If you’re interested in buying a new jet – and who isn’t these days – you should check out The Jet Business website.
Or better yet, visit The Jet Business showroom in London. The one in England. Apparently it’s the place to visit if you have a few million bucks to spare and don’t care about soaring fuel prices. And you might run into some interesting folks.
The showroom is “designed to provide high net worth individuals, government officials, royalty and influential corporate executives with a place to plan their business jet sale or purchase with experts,” says a news release.
Apparently The Jet Business treats clients pretty nice. The company provides “unparalleled expert advice, access to the world’s most extensive aviation information library, consultations on tailor-made interior concepts and a lifetime entitlement to service and aftercare,” according to the website.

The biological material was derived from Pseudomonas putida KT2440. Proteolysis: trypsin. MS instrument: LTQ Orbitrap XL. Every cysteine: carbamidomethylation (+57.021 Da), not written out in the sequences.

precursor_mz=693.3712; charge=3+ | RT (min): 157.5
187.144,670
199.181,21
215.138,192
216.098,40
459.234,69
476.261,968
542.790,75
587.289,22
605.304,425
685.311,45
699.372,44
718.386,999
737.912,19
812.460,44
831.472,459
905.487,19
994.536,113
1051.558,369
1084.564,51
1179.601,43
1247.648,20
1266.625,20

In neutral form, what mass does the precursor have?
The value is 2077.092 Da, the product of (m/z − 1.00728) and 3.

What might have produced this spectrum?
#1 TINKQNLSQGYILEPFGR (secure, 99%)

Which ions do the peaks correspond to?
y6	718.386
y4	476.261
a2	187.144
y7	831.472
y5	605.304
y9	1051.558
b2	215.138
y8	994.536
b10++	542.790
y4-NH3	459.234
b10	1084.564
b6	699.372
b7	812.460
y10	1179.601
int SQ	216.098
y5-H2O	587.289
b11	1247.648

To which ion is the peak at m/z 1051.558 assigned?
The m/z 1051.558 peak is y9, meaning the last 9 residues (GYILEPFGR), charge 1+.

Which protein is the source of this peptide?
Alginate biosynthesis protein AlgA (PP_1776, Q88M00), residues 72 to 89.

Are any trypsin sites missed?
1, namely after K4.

Lifetime entitlement — that sounds good.
I don’t hang out with any high net worth individuals, but it’s nice to know they have a place to shop for aircraft.
“Pull up! Pull up! You’re not going to make it. ….. Uh, you have exceeded the capacity of the landing gear.”
Those words crackled over my headphones some years back after I failed to safely land a cargo jet at the Louisville airport.
Fortunately, I was flying a UPS flight simulator and not a real jet. One of the perks of my job is that sometimes I’ve been allowed try fun stuff in pursuit of a story. I was reminded of my flight simulator mishap today when I read that FedEx planned to invest a bunch of money in its flight-training simulator operations in Memphis.